5 Centimetres per second is the speed at which a Sakura petal falls. Speed and movement are the themes of the story. Characters are always traveling, sometimes similarly, sometimes differently. Motion is as much a character in the story as any others, geographical, emotional, intellectual. Characters keep playing catch-up with each other, ending up being subjected to things they knowingly or unknowingly subjected another person to as lives criss-cross. People mature at different paces, paths diverge, and collide again. How far an individual has traveled in their life over the same period of time versus another (distance/time=speed right?) is a reflection of who they were as an individual all along. This theme of pace and motion comes at a head in a very unexpected ending which goes back and gives you a new perspective to what you saw, a story which in the first watch you are likely to think will end very differently than how it does.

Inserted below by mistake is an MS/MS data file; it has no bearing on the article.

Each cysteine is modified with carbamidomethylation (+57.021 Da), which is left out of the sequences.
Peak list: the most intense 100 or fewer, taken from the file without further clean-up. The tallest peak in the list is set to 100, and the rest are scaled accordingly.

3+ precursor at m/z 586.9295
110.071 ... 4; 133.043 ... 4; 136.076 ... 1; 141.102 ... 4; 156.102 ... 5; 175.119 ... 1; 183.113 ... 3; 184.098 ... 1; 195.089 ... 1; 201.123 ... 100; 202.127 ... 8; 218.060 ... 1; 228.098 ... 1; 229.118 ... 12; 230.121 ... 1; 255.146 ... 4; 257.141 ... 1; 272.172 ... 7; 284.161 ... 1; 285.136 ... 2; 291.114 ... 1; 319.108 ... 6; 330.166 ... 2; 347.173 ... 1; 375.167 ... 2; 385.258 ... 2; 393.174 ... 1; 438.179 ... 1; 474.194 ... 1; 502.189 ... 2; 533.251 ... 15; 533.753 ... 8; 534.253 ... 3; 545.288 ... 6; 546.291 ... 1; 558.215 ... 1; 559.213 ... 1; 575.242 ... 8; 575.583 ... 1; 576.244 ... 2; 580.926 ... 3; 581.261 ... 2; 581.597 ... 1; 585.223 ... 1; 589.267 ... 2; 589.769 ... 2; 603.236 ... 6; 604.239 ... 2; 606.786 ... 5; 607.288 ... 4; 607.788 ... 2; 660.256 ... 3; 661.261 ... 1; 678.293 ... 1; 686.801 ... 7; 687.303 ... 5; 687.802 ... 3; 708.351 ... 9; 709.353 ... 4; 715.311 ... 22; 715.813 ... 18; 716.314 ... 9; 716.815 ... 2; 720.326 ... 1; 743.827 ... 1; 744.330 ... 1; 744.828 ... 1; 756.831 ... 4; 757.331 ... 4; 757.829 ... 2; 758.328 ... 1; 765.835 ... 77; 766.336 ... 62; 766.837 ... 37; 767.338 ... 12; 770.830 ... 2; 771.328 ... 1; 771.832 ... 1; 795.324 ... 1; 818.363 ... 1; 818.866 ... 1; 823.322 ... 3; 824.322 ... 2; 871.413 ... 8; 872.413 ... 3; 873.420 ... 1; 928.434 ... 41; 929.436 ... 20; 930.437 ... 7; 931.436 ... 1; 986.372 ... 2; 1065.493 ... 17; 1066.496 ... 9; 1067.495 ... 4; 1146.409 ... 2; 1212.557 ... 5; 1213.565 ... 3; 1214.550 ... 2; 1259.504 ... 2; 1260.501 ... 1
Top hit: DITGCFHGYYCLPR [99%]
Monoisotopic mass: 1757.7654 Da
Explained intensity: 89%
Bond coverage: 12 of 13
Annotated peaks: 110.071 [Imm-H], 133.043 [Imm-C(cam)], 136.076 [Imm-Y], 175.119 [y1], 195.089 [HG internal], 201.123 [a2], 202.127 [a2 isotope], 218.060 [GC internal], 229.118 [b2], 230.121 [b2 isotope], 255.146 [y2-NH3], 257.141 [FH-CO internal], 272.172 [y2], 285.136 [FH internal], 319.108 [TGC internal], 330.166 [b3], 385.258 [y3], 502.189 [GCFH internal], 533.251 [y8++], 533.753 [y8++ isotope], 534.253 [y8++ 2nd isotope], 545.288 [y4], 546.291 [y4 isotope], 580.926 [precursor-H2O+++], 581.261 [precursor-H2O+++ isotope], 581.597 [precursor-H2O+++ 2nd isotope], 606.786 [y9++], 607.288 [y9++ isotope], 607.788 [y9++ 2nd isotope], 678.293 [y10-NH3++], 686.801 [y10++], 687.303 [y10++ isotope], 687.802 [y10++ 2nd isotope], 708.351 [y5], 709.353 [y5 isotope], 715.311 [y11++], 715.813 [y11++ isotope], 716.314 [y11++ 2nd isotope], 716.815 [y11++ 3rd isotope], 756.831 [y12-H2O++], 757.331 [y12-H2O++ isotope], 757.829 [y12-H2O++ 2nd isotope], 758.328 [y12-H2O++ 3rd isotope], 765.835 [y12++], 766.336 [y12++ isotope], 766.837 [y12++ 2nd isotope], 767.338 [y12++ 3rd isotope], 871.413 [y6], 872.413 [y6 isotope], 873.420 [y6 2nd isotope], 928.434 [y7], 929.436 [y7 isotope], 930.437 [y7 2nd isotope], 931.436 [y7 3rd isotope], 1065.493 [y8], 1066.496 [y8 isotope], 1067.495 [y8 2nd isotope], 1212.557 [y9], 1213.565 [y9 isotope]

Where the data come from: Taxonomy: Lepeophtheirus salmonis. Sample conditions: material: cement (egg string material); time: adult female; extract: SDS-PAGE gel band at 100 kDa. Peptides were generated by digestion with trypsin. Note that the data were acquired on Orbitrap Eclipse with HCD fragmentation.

The manner of storytelling in 5 Centimetres per Second always feels very metaphorical to me since it begins as quite descriptive, taking time to build the backstory of the first two characters in detail and then begins to abandon the viewer, getting increasingly omissive till the end where the most important events and progressions which have occurred are not even told.